Tracking Your Blogging Success

Wendy Kelly
Dec 11, 2013
Tracking Your Blogging Success

If you've been following along this series, you're ready to learn how to measure data. More importantly, you're ready to look that data in the eye and go mano a mano with it. 

Quick Recap: A Business Blog is Your Website's Human Side

And as such, its goals are going to be slightly different from your website's goals. In case this isn't clear, there are blogs that act as stand alone entities. And there are websites that do not use blogging (but those websites need to get a blog). This series focuses on websites that use a blog for added functionality. The blog is the website's human side. 

What Business Blogs are Good at:

The business blog can sell, give good customer service, increase a brand's reputation, and/or help a brand's popularity. Last week, I asked you:

  • Do you want people to like you (and your brand)?
  • Do you want more money?
  • Do you want more respect (a better reputation)?
  • Do you want better results in search for your website?

And I laid out some ideas of what you could measure to find out if you have achieved those goals. (I'd go back and read that now, if I were you.)

The Rabbit Hole Called Google Analytics

There are a few solid places to gather data. The free one, Google Analytics, is the one I will focus on. (Roy does a great job of explaining analytics in many places throughout our blog, but today I'm focusing on one very small part of this large puzzle.) In Google Analytics, you can measure really anything. You could spend days in there going without food or rest, getting lost but feeling like if you could just find out where in Dubai those 3 last visits came from, you'd somehow be satisfied.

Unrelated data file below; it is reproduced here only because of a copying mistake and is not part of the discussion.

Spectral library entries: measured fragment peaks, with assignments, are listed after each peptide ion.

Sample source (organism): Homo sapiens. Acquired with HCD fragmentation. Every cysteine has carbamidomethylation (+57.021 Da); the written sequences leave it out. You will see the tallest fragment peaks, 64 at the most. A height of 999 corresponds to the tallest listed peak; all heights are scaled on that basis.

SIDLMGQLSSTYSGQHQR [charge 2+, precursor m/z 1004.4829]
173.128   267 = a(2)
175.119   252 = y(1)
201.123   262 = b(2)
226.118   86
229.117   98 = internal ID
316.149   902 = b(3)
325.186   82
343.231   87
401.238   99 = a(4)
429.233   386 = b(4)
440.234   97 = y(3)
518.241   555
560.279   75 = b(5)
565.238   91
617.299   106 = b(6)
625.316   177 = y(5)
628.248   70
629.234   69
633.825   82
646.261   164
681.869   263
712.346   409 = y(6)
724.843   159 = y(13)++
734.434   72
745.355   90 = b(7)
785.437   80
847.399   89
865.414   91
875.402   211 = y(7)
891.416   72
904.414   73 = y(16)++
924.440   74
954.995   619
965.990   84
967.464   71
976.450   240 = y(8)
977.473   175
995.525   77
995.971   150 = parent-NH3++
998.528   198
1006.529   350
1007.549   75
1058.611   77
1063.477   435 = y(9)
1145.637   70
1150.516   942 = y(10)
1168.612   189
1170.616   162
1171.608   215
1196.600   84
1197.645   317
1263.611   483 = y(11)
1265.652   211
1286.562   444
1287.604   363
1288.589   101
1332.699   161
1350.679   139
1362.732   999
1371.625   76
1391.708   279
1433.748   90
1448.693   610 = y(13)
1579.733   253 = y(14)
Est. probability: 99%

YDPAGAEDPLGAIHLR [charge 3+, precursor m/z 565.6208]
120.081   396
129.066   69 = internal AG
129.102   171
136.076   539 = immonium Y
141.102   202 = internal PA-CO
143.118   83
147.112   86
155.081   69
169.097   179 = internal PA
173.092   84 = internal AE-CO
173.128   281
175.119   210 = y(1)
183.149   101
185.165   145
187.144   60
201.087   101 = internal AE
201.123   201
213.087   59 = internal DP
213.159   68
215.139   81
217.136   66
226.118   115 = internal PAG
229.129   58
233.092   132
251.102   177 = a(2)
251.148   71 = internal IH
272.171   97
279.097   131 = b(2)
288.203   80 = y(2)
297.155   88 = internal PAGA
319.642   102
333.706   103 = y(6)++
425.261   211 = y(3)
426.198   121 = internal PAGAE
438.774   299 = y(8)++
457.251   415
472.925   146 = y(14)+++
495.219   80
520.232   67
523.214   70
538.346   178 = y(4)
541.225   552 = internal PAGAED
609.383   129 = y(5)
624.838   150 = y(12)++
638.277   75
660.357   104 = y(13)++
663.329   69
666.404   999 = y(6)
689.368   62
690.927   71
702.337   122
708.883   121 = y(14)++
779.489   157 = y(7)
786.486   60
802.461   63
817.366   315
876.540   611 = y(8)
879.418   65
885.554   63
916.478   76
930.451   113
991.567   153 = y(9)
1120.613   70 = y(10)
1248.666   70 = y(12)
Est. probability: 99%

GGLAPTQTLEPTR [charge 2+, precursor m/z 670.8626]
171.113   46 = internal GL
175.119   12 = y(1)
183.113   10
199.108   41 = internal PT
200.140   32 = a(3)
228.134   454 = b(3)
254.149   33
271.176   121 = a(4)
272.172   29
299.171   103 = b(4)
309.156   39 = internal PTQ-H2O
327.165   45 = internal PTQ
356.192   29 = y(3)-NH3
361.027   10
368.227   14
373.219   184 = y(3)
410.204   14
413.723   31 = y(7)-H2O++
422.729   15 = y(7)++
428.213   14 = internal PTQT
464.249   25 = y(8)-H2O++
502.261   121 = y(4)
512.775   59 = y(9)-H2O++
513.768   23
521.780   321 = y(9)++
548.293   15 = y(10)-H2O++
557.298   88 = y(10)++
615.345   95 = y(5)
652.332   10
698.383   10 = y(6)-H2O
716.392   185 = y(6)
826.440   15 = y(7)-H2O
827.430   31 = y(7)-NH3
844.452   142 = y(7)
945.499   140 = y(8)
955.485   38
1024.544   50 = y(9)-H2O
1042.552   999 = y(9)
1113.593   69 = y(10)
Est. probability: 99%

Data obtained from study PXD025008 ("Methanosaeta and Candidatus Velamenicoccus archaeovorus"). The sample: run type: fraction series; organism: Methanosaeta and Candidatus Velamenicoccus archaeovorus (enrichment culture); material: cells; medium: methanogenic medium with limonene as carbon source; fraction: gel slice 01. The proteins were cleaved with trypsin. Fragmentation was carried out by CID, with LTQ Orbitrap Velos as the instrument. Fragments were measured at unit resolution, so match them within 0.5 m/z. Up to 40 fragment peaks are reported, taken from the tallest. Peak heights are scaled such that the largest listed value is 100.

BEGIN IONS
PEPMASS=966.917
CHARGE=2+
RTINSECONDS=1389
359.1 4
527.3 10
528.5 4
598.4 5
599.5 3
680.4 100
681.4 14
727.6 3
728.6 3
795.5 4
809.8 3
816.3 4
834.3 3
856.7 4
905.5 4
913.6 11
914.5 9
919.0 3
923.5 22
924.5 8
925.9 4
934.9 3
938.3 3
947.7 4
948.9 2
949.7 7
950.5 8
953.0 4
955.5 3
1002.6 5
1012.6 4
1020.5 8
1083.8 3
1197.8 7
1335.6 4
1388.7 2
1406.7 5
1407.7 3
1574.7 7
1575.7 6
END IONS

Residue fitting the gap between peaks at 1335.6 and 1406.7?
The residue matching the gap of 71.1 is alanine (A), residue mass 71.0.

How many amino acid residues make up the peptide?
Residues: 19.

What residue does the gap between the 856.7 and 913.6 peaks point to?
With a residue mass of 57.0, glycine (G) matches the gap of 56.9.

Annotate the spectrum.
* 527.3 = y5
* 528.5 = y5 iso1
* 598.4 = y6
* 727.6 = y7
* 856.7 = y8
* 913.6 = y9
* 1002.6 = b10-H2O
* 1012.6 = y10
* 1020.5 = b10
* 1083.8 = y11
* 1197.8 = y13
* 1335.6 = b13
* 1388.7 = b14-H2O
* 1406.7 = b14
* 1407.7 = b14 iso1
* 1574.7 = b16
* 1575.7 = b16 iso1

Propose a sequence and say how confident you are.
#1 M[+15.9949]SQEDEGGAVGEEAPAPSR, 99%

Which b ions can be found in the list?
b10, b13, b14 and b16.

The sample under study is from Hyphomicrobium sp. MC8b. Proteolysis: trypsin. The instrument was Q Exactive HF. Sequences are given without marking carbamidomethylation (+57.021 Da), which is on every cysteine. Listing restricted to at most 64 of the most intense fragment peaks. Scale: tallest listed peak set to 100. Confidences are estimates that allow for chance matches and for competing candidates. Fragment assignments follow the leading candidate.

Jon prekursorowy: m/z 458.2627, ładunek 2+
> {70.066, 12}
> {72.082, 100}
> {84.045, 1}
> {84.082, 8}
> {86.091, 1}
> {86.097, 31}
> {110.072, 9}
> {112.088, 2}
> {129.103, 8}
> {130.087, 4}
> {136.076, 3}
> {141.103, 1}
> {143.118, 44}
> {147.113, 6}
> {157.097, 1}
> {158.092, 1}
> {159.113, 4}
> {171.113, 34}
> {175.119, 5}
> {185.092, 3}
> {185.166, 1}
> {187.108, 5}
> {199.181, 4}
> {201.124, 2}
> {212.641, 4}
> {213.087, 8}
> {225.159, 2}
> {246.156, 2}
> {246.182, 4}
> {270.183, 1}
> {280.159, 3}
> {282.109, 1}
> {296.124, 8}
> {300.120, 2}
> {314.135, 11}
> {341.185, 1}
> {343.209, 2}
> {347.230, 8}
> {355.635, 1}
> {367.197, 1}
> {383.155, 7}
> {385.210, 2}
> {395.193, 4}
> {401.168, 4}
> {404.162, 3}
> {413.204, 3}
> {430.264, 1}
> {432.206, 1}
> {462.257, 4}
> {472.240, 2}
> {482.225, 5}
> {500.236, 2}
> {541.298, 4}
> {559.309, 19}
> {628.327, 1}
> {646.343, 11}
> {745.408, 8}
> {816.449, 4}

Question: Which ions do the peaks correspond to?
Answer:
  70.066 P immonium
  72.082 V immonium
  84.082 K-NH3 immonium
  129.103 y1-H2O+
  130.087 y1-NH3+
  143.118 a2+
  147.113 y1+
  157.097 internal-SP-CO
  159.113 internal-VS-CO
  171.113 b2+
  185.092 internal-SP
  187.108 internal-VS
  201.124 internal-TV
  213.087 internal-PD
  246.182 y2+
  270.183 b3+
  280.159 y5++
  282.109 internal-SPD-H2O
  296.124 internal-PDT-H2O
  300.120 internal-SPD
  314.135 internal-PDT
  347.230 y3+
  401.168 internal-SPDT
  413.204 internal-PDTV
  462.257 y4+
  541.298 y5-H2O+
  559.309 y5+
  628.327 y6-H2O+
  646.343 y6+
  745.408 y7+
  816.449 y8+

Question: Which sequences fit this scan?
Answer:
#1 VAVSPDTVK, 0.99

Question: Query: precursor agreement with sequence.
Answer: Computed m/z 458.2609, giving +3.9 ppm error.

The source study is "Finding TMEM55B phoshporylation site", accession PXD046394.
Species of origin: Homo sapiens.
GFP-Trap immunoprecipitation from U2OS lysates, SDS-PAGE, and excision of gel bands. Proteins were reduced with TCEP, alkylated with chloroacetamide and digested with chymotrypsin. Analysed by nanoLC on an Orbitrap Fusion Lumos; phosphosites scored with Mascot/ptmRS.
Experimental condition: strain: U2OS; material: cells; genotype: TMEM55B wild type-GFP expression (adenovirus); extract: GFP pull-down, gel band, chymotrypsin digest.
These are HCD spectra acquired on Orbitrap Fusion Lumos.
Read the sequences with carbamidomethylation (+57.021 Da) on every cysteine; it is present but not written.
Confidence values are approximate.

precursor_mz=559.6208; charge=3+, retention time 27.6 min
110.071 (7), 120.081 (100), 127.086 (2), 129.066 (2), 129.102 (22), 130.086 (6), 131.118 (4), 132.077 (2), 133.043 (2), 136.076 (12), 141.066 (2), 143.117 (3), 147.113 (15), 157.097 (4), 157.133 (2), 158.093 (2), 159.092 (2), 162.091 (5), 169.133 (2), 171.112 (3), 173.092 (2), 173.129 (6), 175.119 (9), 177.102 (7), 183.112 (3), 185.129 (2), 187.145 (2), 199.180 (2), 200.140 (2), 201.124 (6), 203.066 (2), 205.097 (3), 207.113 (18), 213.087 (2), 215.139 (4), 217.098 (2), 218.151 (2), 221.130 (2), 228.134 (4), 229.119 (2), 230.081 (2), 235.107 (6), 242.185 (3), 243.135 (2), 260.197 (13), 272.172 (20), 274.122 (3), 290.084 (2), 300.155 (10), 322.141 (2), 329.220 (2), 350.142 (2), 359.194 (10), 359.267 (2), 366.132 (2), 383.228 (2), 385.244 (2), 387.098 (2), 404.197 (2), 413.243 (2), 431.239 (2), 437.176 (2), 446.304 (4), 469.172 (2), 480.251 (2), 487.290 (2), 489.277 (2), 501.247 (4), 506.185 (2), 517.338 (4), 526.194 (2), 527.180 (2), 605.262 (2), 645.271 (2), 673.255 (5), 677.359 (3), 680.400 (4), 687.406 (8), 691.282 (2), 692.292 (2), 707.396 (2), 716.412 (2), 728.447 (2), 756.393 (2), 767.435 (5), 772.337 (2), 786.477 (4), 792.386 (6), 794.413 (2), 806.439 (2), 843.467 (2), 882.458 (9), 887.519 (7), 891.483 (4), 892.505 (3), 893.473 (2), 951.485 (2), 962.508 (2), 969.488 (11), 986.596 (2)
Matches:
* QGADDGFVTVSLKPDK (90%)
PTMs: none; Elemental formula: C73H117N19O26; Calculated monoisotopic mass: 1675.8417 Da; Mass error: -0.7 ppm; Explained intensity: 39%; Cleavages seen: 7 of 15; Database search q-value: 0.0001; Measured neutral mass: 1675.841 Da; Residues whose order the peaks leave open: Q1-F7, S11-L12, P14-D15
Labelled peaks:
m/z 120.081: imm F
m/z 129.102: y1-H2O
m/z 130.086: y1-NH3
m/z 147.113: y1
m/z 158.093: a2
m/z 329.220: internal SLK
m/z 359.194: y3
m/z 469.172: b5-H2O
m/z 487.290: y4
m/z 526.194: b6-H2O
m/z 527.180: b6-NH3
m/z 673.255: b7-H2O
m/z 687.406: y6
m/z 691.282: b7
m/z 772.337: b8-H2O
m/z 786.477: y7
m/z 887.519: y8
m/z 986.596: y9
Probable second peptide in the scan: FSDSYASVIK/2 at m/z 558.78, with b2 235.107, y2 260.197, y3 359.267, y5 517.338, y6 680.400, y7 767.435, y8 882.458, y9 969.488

Don't do that. As Roy says, "You Treasure What You Measure." Know what you are measuring and why. Within Google Analytics, and staying true to your stated goals, you can find out:

If you want to be popular:

  • How many people visited
  • How many people visited often
  • How many people came from various places around the Interwebs (from Facebook, for example, which remarkably, is currently driving an average 10% of website traffic)

To do this, go to your Google Analytics account (if you don't have one yet, here is a good tutorial) For a popularity index in less than 5 minutes, check Audience > Overview. Check this once every two weeks. Jot down in a spreadsheet how many visits you received. Now go to Audience > Behaviour > Frequency & Recency. Notice how many people came one time versus how many people came back several times. Jot down the ratio of visits : # of visits for one visit versus 8 visits.

For example, I have a blog that I ignored for an entire month, so this ratio is particularly extreme. My ratio is this:

1:117 versus 8:1 -- 117 visits came one time, while one visit came back 8 times. Really. This is not a blog I focus on much. 

Last, go to Acquisition > All Referrals and notice where your referrals came from. This can tell you quite a bit about who you are popular with. For example, here is a screenshot from my ignored blog. My audience is mainly middle aged women, so where do you think my referrals come from?

Social media referrals

Yep. Mainly Facebook, and then Pinterest. This tells me that at least I am connecting with who I intend to connect with. If my main source of referrals were from Technorati or Digg or Reddit, I'd be confused. Jot down the top 3 referral sources and how many come from each, and you're finished with these metrics.

If you want to make more money:

This is assuming that your blog is attached to a website which is there to make money for you. If you want that blog to help you make more money for your website, you should focus on:

  • Conversion rates 
  • Where people went after your blog post
  • Referrals

Conversion rates are, simply, when a visitor actually does something that you want them to do, divided by all traffic, times 100. Really specifically, it's when they buy the thing you want them to buy.